Every Expert Has Their Limits

Image via Komarketing Associates, LLC.

“There’s only so much I can do.” It’s probably the most common lament out of my mouth, and even though my case is probably not identical to yours, it’s a sentiment we can all relate to.

You see, I’m a scientist — an astrophysicist — and a science writer. When news and stories about the Universe on both the largest and most fundamental scales break, there are a slew of individuals and organizations who look to me to cut through the noise and separate what’s true (and worth listening to) from what’s skewed, sensationalized or an outright scam. Yet no matter how much content I produce myself, even as an expert in the field, I could never cover it all.

But my focus isn’t on being the first to cover a story, it’s on being the highest-quality option out there. I want to frame the story properly, around the context of what else is going on. I want to talk about the limits of what’s known and the nuanced possibilities of what’s next. I don’t want to have the same, middle-of-the-road content that’s quick and cheap to put out; my brand is quality and trust. If someone asks me how to position themselves as a trusted expert, there’s never an alternative to actually being an expert and focusing your efforts on quality.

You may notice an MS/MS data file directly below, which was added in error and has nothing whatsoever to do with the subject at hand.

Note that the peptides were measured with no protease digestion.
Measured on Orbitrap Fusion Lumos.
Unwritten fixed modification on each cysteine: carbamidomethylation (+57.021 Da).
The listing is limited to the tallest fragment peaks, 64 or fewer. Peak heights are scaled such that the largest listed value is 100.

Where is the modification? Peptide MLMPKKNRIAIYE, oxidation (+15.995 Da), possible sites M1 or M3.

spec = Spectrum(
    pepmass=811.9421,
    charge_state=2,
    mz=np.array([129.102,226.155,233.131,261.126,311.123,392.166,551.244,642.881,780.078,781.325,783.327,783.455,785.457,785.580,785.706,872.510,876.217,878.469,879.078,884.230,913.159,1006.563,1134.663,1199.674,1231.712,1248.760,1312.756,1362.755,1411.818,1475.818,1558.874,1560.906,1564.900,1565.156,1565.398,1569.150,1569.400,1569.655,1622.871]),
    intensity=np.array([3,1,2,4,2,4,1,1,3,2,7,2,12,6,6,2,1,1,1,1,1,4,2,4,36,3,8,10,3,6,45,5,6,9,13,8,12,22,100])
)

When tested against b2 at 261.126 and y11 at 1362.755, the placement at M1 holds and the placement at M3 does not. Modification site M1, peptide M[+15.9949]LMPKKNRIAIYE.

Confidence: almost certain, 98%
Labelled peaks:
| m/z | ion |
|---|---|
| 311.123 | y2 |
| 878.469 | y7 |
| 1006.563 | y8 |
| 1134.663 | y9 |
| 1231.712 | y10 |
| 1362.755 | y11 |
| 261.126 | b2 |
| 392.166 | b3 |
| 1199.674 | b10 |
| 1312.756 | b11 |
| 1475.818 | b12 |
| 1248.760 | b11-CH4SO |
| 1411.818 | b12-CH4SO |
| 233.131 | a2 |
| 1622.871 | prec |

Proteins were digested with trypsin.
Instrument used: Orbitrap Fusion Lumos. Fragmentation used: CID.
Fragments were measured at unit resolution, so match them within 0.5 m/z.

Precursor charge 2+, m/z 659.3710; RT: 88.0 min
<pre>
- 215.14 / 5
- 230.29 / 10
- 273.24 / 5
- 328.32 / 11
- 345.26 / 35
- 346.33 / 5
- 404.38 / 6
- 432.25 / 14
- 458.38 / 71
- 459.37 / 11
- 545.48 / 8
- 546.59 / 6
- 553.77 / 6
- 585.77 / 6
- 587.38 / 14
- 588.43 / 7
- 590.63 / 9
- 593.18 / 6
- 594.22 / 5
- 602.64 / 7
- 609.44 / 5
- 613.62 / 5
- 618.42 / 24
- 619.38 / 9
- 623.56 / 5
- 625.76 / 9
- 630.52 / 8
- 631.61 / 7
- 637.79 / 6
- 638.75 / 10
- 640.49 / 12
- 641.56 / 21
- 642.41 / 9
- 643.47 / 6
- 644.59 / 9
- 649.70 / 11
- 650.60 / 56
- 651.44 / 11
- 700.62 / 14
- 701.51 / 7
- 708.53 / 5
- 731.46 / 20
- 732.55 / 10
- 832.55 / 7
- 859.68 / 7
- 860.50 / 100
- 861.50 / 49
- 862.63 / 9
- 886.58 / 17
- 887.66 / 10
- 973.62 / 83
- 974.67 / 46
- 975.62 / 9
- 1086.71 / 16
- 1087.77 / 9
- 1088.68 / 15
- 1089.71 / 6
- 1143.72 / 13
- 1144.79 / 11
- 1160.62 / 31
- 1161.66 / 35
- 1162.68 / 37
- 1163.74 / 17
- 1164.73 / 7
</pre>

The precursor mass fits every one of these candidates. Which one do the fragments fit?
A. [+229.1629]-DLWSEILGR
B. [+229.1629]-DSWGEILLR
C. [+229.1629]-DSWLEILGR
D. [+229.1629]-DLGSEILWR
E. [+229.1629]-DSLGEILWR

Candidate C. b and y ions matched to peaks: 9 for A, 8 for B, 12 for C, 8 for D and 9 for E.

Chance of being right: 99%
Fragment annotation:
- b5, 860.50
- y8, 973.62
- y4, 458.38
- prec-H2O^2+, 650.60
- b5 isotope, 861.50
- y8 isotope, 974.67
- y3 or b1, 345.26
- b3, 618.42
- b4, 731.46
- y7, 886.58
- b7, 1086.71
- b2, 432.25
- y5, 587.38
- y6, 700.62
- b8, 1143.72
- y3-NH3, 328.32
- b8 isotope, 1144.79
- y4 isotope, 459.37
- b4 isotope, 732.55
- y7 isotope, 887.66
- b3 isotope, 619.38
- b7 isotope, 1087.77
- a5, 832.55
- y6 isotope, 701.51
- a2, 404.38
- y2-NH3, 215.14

But that doesn’t mean you have to sacrifice covering the stories that you yourself don’t have time to do justice to. Just because there’s a limit to what you yourself can write and create given all your other constraints doesn’t mean you can’t be a trust-building thought leader when it seems that you can’t keep up; it means that you need to embrace letting others do the dirty work for you. And that means seeking out and sharing the high-quality content (by your expert standards) created by others.

It’s a move that seems counterintuitive at first glance. But the hard truth is you have a finite amount of time and resources at your disposal, and there’s a finite amount of content that you could (and should) generate yourself. But part of being an expert is being able to recognize quality when you see it, and a judicious choice of good stories to share can help fill-in-the-gaps both when something is beyond the limits of your resources and also when something is even slightly beyond your own personal expertise!

There are far too many pseudo-experts out there using smoke-and-mirrors to draw attention, but eventually the lack of substance catches up with them all. You’re not one of them, so why would you use the same cheap tricks and tactics they do, when you could be building trust instead? When you speak with that established foundation of quality behind you, the world will listen to what you have to say. And because you knew what your limits were — and you knew how to deal with it — you can step up and say your piece when it counts the most.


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